This is “Stereotypes and Generalizations”, section 2.8 from the book Cultural Intelligence for Leaders (v. 1.0). For details on it (including licensing), click here.

For more information on the source of this book, or why it is available for free, please see the project's home page. You can browse or download additional books there. You may also download a PDF copy of this book (2 MB) or just this chapter (925 KB), suitable for printing or most e-readers, or a .zip file containing this book's HTML files (for use in a web browser offline).

Has this book helped you? Consider passing it on:
Creative Commons supports free culture from music to education. Their licenses helped make this book available to you.
DonorsChoose.org helps people like you help teachers fund their classroom projects, from art supplies to books to calculators.

2.8 Stereotypes and Generalizations

One of the things that can happen in the context of discussing culture is falling into the stereotypes and generalizations of a cultural group or norm. It is important to recognize the difference and the impact these factors have in cultural interactions. In general, stereotypesStatements and interpretations, usually negative, made about a group of people which limit that group to specific perspectives. are negative statements and interpretations made about a group of people. Stereotypes, whether deemed positive or negative, place people into boxes and categories and limit them to those specific perspectives. A stereotype, such as “Asians are good at math,” does not provide the complete picture someone needs to understand the Asian culture or the differences between Asian cultures. Similarly, just because you meet a 70-year old who does not know how to use current technology, it does not mean that other individuals in that generation do not know how to use it.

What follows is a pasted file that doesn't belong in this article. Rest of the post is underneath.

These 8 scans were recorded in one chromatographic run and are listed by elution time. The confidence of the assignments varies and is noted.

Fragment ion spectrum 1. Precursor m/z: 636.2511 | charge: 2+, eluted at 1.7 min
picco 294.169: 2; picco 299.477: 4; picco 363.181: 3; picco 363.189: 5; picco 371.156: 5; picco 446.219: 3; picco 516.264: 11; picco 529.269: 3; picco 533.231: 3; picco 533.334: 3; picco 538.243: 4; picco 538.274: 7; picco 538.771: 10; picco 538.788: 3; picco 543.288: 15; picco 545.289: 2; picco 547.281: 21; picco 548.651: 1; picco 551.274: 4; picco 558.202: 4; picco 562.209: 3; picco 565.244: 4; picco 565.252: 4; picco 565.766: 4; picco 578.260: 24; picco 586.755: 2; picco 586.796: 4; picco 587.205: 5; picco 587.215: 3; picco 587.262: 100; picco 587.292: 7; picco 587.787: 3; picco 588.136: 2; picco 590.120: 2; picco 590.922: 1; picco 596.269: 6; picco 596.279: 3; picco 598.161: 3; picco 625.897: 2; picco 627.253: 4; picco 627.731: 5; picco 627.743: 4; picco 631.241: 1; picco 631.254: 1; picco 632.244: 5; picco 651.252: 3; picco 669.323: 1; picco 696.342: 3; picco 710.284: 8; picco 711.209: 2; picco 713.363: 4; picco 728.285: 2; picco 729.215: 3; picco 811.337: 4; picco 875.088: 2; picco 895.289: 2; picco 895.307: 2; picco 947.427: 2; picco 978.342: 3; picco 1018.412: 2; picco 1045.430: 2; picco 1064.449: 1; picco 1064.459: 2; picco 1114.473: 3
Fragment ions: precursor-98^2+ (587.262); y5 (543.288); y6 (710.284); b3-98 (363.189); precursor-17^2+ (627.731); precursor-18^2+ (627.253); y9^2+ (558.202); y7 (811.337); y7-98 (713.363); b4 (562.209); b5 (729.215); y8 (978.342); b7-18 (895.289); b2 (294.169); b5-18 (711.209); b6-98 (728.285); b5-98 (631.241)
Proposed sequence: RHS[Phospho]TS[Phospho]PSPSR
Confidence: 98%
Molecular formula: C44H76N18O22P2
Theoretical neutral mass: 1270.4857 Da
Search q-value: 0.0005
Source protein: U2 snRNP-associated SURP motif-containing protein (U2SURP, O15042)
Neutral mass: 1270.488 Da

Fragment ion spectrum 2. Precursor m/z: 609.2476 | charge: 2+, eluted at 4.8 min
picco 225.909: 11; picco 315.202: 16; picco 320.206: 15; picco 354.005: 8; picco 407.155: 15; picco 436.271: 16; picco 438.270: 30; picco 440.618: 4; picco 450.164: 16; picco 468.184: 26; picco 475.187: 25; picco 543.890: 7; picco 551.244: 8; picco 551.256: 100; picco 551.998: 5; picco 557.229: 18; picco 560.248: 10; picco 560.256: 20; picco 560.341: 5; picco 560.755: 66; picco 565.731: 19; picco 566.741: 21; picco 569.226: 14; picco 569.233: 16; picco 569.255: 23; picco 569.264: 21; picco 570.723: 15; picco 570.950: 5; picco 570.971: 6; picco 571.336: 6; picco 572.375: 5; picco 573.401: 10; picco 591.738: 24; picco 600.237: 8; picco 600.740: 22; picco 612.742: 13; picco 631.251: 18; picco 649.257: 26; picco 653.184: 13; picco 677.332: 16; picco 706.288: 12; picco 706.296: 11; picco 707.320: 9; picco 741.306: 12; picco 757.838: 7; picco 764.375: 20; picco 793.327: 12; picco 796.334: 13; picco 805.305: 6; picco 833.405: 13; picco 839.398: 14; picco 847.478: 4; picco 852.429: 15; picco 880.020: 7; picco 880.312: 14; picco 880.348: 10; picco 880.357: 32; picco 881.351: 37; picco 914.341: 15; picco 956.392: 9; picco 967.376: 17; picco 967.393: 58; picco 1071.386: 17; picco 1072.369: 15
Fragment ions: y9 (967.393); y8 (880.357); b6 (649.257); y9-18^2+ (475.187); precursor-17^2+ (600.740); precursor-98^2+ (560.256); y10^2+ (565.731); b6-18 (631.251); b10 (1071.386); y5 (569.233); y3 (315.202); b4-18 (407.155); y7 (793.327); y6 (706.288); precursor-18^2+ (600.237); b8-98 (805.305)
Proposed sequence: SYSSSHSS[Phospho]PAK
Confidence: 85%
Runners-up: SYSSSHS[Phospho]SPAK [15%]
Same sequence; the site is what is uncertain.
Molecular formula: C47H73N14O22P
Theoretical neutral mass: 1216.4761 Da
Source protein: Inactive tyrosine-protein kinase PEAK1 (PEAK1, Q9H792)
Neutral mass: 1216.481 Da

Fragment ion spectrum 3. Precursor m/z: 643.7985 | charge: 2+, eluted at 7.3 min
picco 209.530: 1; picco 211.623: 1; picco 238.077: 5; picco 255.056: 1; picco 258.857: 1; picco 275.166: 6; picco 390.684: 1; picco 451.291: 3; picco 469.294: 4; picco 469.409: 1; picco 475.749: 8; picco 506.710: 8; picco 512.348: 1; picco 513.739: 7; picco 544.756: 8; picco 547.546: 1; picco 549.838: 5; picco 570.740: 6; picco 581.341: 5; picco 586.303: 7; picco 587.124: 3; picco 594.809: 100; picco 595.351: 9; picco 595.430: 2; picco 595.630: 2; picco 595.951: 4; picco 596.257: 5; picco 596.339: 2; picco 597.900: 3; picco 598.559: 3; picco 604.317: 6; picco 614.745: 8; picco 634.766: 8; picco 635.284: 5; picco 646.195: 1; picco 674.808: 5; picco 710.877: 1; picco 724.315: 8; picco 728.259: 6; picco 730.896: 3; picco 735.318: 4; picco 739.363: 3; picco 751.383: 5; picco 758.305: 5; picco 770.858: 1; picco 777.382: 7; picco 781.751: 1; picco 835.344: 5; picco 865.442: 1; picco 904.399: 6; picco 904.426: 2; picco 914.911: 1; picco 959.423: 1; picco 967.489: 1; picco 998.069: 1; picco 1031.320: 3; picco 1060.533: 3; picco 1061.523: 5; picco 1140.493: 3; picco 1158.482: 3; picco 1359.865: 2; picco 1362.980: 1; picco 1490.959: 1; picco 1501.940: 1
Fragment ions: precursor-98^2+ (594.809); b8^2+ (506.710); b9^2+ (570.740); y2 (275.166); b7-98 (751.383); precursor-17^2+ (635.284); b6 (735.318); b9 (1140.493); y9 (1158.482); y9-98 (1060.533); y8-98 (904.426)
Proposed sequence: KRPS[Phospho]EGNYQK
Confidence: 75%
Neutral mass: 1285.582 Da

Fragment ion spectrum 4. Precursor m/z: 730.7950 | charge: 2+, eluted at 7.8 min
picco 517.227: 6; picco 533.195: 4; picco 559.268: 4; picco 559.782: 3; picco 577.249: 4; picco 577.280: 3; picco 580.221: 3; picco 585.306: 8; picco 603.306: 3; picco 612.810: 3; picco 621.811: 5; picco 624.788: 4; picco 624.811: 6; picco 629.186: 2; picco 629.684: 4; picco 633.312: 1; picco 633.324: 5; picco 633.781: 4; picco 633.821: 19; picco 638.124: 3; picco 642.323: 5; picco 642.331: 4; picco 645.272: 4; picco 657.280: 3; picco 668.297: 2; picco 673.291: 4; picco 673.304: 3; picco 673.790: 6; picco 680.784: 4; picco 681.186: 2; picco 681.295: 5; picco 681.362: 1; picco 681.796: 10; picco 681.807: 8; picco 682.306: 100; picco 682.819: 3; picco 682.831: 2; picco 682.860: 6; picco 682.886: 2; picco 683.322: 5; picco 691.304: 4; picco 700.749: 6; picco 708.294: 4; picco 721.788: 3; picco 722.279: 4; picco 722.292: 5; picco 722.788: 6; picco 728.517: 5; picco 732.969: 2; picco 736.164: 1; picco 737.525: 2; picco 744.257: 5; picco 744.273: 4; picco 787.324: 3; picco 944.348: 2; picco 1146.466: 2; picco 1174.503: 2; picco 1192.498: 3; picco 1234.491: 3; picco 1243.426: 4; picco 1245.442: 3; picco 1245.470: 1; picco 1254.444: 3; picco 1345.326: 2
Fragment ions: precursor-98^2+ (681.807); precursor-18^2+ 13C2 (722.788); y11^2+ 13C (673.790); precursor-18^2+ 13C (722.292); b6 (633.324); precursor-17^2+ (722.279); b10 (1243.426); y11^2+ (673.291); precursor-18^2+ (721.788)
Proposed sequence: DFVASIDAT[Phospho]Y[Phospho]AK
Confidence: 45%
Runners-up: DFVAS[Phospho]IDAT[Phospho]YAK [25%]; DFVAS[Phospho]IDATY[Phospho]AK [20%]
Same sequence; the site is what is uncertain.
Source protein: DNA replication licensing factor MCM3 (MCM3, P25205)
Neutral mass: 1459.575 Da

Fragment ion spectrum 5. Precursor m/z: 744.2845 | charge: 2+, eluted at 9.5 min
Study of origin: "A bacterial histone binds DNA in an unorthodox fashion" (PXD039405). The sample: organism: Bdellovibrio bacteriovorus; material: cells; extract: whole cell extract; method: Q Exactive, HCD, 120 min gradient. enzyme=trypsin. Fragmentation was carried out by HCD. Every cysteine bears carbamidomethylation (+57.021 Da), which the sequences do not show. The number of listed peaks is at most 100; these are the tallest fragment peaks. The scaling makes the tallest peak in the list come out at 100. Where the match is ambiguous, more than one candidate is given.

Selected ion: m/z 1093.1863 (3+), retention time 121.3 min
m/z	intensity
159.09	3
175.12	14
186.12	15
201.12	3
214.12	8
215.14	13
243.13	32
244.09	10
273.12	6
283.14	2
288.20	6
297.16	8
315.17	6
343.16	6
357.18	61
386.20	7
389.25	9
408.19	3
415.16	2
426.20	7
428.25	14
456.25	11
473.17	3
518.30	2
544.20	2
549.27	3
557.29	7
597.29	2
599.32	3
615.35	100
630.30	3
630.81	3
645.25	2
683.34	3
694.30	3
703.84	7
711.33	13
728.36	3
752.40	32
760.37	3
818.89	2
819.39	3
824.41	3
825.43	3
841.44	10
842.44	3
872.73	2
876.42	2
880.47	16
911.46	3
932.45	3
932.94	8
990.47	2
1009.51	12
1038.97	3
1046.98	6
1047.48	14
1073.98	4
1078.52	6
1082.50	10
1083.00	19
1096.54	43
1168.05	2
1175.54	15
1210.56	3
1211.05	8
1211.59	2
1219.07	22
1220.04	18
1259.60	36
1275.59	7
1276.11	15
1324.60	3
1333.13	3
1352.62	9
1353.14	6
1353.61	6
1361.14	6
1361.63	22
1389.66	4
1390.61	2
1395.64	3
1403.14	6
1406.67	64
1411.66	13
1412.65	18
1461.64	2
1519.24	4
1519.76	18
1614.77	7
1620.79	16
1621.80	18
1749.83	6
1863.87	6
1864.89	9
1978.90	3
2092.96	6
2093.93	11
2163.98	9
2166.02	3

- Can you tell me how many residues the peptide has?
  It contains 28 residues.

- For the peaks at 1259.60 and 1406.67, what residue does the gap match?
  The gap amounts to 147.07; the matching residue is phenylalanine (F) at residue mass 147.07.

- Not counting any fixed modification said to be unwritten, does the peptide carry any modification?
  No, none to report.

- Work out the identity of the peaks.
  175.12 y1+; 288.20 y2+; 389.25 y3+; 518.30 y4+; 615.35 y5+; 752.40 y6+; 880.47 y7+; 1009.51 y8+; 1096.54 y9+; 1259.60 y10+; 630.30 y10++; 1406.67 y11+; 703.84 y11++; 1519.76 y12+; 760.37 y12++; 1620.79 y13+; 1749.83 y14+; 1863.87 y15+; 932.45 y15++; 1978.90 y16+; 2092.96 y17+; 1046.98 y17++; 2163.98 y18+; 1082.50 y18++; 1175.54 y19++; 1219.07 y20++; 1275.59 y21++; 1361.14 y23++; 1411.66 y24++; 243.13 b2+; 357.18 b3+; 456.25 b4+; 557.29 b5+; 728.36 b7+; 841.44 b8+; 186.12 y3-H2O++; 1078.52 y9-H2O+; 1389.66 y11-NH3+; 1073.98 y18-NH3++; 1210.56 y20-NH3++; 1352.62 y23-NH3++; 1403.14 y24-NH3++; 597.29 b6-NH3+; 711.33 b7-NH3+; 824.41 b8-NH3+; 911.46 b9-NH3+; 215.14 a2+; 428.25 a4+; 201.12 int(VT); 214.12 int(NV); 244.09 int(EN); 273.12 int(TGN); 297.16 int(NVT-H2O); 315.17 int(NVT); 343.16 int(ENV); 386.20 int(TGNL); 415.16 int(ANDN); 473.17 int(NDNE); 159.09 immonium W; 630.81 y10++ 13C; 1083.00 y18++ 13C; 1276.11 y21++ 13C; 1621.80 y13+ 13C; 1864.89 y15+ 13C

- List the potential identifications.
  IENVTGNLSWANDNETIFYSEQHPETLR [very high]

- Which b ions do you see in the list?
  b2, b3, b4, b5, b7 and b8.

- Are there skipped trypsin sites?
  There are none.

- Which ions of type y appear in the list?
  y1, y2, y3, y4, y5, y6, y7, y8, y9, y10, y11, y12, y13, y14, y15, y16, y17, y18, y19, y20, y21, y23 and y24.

By contrast, generalizationsBroad statements, either valid or faulty, that are based on facts, experiences, examples, or logic. of cultures are broad statements based on facts, experiences, examples, or logic. There are two kinds of generalizations, valid and faulty, and it is your role to determine which generalizations have validity behind them. Broad characterization of cultural groups can serve as a framework for cultural interactions. For example, Hispanic societies have a high degree of machismo, or, in Middle Eastern cultures, women have a lesser status than men—these types of generalizations are helpful when engaging with people of those cultures. But in all cultural interactions, culturally intelligent leadership requires you to recognize that generalizations do not apply to everyone within a cultural group.